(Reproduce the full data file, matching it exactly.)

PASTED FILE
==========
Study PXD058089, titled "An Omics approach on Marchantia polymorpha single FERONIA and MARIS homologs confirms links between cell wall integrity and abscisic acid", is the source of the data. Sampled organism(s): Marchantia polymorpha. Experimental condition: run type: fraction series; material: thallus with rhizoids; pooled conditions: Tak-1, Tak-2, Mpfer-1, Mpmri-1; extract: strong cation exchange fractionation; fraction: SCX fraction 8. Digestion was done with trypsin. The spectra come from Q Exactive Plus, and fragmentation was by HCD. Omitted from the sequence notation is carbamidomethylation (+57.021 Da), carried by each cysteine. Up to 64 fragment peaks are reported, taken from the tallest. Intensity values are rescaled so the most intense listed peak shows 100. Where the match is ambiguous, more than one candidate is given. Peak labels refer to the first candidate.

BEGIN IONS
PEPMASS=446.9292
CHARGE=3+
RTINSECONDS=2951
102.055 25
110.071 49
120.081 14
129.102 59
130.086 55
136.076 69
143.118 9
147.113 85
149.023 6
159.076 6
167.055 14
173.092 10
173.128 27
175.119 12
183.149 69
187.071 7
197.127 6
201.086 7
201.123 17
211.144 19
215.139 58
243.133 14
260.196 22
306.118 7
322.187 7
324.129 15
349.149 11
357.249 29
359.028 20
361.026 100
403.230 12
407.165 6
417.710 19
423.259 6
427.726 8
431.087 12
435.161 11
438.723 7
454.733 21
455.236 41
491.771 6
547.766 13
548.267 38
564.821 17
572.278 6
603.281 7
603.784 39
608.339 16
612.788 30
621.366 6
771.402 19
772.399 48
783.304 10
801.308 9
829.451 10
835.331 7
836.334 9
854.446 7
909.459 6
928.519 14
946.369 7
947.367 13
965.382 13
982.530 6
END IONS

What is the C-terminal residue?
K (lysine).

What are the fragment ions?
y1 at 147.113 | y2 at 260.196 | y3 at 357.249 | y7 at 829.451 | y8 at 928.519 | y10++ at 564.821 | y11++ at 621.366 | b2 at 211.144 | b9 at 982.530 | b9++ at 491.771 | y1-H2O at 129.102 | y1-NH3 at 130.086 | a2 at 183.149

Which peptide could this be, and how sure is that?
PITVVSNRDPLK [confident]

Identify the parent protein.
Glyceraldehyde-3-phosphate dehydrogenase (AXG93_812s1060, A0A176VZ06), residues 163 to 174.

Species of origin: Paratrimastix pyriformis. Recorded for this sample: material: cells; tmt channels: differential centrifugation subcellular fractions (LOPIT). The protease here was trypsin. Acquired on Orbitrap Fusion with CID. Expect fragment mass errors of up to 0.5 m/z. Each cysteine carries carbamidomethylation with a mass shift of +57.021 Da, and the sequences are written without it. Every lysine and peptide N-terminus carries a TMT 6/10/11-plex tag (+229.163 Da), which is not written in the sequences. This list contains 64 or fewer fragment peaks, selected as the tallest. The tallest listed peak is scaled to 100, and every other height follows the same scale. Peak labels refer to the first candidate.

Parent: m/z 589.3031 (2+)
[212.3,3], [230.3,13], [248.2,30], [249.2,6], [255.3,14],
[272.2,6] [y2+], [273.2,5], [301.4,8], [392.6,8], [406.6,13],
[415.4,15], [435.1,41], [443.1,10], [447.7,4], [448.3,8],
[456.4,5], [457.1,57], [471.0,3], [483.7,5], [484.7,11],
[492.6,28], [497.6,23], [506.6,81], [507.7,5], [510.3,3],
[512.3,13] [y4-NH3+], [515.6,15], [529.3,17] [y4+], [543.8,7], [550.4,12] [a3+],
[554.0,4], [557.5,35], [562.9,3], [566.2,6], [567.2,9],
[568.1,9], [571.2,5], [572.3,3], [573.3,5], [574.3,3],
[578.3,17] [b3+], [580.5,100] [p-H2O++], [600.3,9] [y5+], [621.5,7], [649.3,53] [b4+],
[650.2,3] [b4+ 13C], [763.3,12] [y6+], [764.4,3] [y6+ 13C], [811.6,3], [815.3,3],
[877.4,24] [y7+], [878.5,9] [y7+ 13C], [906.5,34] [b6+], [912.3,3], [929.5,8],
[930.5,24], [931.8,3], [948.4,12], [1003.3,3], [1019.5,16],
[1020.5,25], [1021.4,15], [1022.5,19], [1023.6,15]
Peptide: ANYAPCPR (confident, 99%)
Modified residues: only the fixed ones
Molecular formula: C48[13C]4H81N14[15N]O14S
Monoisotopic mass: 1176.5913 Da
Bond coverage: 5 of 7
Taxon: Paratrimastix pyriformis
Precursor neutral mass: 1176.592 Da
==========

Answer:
Study PXD058089, titled "An Omics approach on Marchantia polymorpha single FERONIA and MARIS homologs confirms links between cell wall integrity and abscisic acid", is the source of the data. Sampled organism(s): Marchantia polymorpha. Experimental condition: run type: fraction series; material: thallus with rhizoids; pooled conditions: Tak-1, Tak-2, Mpfer-1, Mpmri-1; extract: strong cation exchange fractionation; fraction: SCX fraction 8. Digestion was done with trypsin. The spectra come from Q Exactive Plus, and fragmentation was by HCD. Omitted from the sequence notation is carbamidomethylation (+57.021 Da), carried by each cysteine. Up to 64 fragment peaks are reported, taken from the tallest. Intensity values are rescaled so the most intense listed peak shows 100. Where the match is ambiguous, more than one candidate is given. Peak labels refer to the first candidate.

BEGIN IONS
PEPMASS=446.9292
CHARGE=3+
RTINSECONDS=2951
102.055 25
110.071 49
120.081 14
129.102 59
130.086 55
136.076 69
143.118 9
147.113 85
149.023 6
159.076 6
167.055 14
173.092 10
173.128 27
175.119 12
183.149 69
187.071 7
197.127 6
201.086 7
201.123 17
211.144 19
215.139 58
243.133 14
260.196 22
306.118 7
322.187 7
324.129 15
349.149 11
357.249 29
359.028 20
361.026 100
403.230 12
407.165 6
417.710 19
423.259 6
427.726 8
431.087 12
435.161 11
438.723 7
454.733 21
455.236 41
491.771 6
547.766 13
548.267 38
564.821 17
572.278 6
603.281 7
603.784 39
608.339 16
612.788 30
621.366 6
771.402 19
772.399 48
783.304 10
801.308 9
829.451 10
835.331 7
836.334 9
854.446 7
909.459 6
928.519 14
946.369 7
947.367 13
965.382 13
982.530 6
END IONS

What is the C-terminal residue?
K (lysine).

What are the fragment ions?
y1 at 147.113 | y2 at 260.196 | y3 at 357.249 | y7 at 829.451 | y8 at 928.519 | y10++ at 564.821 | y11++ at 621.366 | b2 at 211.144 | b9 at 982.530 | b9++ at 491.771 | y1-H2O at 129.102 | y1-NH3 at 130.086 | a2 at 183.149

Which peptide could this be, and how sure is that?
PITVVSNRDPLK [confident]

Identify the parent protein.
Glyceraldehyde-3-phosphate dehydrogenase (AXG93_812s1060, A0A176VZ06), residues 163 to 174.

Species of origin: Paratrimastix pyriformis. Recorded for this sample: material: cells; tmt channels: differential centrifugation subcellular fractions (LOPIT). The protease here was trypsin. Acquired on Orbitrap Fusion with CID. Expect fragment mass errors of up to 0.5 m/z. Each cysteine carries carbamidomethylation with a mass shift of +57.021 Da, and the sequences are written without it. Every lysine and peptide N-terminus carries a TMT 6/10/11-plex tag (+229.163 Da), which is not written in the sequences. This list contains 64 or fewer fragment peaks, selected as the tallest. The tallest listed peak is scaled to 100, and every other height follows the same scale. Peak labels refer to the first candidate.

Parent: m/z 589.3031 (2+)
[212.3,3], [230.3,13], [248.2,30], [249.2,6], [255.3,14],
[272.2,6] [y2+], [273.2,5], [301.4,8], [392.6,8], [406.6,13],
[415.4,15], [435.1,41], [443.1,10], [447.7,4], [448.3,8],
[456.4,5], [457.1,57], [471.0,3], [483.7,5], [484.7,11],
[492.6,28], [497.6,23], [506.6,81], [507.7,5], [510.3,3],
[512.3,13] [y4-NH3+], [515.6,15], [529.3,17] [y4+], [543.8,7], [550.4,12] [a3+],
[554.0,4], [557.5,35], [562.9,3], [566.2,6], [567.2,9],
[568.1,9], [571.2,5], [572.3,3], [573.3,5], [574.3,3],
[578.3,17] [b3+], [580.5,100] [p-H2O++], [600.3,9] [y5+], [621.5,7], [649.3,53] [b4+],
[650.2,3] [b4+ 13C], [763.3,12] [y6+], [764.4,3] [y6+ 13C], [811.6,3], [815.3,3],
[877.4,24] [y7+], [878.5,9] [y7+ 13C], [906.5,34] [b6+], [912.3,3], [929.5,8],
[930.5,24], [931.8,3], [948.4,12], [1003.3,3], [1019.5,16],
[1020.5,25], [1021.4,15], [1022.5,19], [1023.6,15]
Peptide: ANYAPCPR (confident, 99%)
Modified residues: only the fixed ones
Molecular formula: C48[13C]4H81N14[15N]O14S
Monoisotopic mass: 1176.5913 Da
Bond coverage: 5 of 7
Taxon: Paratrimastix pyriformis
Precursor neutral mass: 1176.592 Da